By DK Wilson
Google makes some pretty cool toys. And invests in those which catch their eye.
When they saw Picasa, they saw potential. And planned or not, the potential for photographers and artists alike are mind-blowing.
Google bought out Blogger, Picasa and by default, Hello and then unveiled an incredibly feature rich publishing tool for anyone that likes to showcase their work online. Seamless integration between the three elements, or each as a standalone item, gives the ‘publisher’ complete control over what they display, when they display it and how it looks.
The interfaces are all seamless, user friendly, and bold, without being too simple. Bold parallels in colour scheme over the ‘skin’ of both Picasa and Hello give the impression of structure – and graphic displays of progress keep users abreast of what it’s doing, without leaving too much to the imagination.
Processing is also fast, with a healthy transfer rate matching your internet speed quite handily.
Picassa is a streamlined photo organisation tool – with the ability to now edit lightly without the need of taking your images into your favourite photo editing software, a great way to store and organise your works, and most importantly, search capabilities, Picasa is a great, lightweight piece of freeware for all of your graphic needs.
Paired with Hello, it gives you the ability to select a ‘tray’ of photos and send them to anyone else with the Hello software. It’s also got built in chat capabilities, allowing you to discuss what the other party is viewing.
Picasa for beginners
Most digital photographers have a hard time dealing with the workflow of getting their images onto their computers and off to the final destination from their memory cards. Thankfully, there IS another way.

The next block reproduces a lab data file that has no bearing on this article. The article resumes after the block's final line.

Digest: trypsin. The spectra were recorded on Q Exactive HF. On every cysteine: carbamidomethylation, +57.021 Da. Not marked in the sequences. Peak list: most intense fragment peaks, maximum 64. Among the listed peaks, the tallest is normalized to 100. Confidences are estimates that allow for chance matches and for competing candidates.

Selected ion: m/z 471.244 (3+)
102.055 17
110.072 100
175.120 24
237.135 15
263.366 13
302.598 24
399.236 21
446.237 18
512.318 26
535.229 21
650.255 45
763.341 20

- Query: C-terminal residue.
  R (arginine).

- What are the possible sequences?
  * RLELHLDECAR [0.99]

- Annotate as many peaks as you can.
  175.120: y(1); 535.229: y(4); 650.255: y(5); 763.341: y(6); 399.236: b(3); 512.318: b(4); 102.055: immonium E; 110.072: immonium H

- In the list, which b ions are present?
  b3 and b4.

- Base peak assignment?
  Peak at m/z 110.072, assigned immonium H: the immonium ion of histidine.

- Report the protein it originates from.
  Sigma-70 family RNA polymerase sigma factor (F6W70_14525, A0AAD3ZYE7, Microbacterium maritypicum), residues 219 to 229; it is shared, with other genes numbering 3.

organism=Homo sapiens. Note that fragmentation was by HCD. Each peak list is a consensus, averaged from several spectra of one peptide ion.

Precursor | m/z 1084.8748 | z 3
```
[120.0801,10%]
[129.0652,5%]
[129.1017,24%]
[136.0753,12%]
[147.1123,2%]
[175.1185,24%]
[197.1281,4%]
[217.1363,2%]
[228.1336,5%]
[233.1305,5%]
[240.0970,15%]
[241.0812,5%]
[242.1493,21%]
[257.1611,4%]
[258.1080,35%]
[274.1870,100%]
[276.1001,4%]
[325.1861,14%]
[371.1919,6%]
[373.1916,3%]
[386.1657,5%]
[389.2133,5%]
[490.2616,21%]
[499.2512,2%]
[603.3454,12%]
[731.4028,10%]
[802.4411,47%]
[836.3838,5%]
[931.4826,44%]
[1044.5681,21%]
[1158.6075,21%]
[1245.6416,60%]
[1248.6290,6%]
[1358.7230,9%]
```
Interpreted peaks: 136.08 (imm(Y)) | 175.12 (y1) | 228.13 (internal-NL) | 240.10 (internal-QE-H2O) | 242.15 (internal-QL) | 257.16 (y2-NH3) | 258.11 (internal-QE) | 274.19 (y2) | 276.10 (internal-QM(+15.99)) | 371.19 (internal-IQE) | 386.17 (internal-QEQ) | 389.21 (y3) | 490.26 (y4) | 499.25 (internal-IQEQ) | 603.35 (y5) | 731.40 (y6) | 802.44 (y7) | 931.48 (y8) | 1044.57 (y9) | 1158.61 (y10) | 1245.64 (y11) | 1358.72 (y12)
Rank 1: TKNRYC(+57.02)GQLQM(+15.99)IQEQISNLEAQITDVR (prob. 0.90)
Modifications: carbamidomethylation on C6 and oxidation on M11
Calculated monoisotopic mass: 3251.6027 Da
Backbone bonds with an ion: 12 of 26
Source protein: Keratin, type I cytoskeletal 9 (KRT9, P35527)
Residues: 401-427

It does require the download and installation of Picasa (from Google) but it’s well worth it.
Plugging your device into your computer, Picasa should be offered as a download option – simply allow it to grab the images from your device, name them, rotate them, crop them, and delete any you don’t require, in the import preview interface and then let Picasa create the folder of images.
It’s default save path stays with your ‘my pictures’ folder, handy, if like me, you save images wherever the computer happens to be saving to.
Once imported there are several cool features that Picasa offers. From viewing your images in a slideshow, to editing lightly, you can preview, review, and ‘repair’ minor issues with each image before moving to the next, though, most importantly, Picasa preserves the original – it doesn’t save your edits until you export, always leaving you with the first image intact.
Exporting is also easy – either to a brand new folder, a current one, or to Hello, to send onto friends or Blogger.
It also features the opportunity for users to upload images and order prints, subject to local availability.
High quality gift CD’s, backup, printing…this is a complete productivity suite rolled into one and makes owning a digital camera as effortless as keeping your prints in a box by your PC.
Combining all three
Picasa and Hello together have the ability to post images from your computer, direct to your Blogger powered weblog.
Simply select the images you want to publish, send them to the Blogger bot, add optional captions, and just like sending a message, hit return.
Blogger does the rest, uploading, storing and optimising the images to your setting sizes.
So the next time you despair creating a gallery, consider Picasa, Hello, and Blogger.
Make a photo collage and share it online!
Picasa allows users, among its numerous features, to create images made up of several others. Photo collages, grids, contact sheets and ‘multi exposure’ options make for fun multi image creations – and allow for extra expressionism when using Blogger, Hello, and Picasa in conjunction with one another.
Try it – create the collage, send it to Blogger via the button on the bottom interface.
It really is that simple, and cutting the html out of publishing an online gallery, it puts a sense of fun back into sharing portfolios.
And given Blogger CAN be configured to FTP to your own site, it’s a perfect option for anyone with a little web savvy, a little time, and a sense of adventure.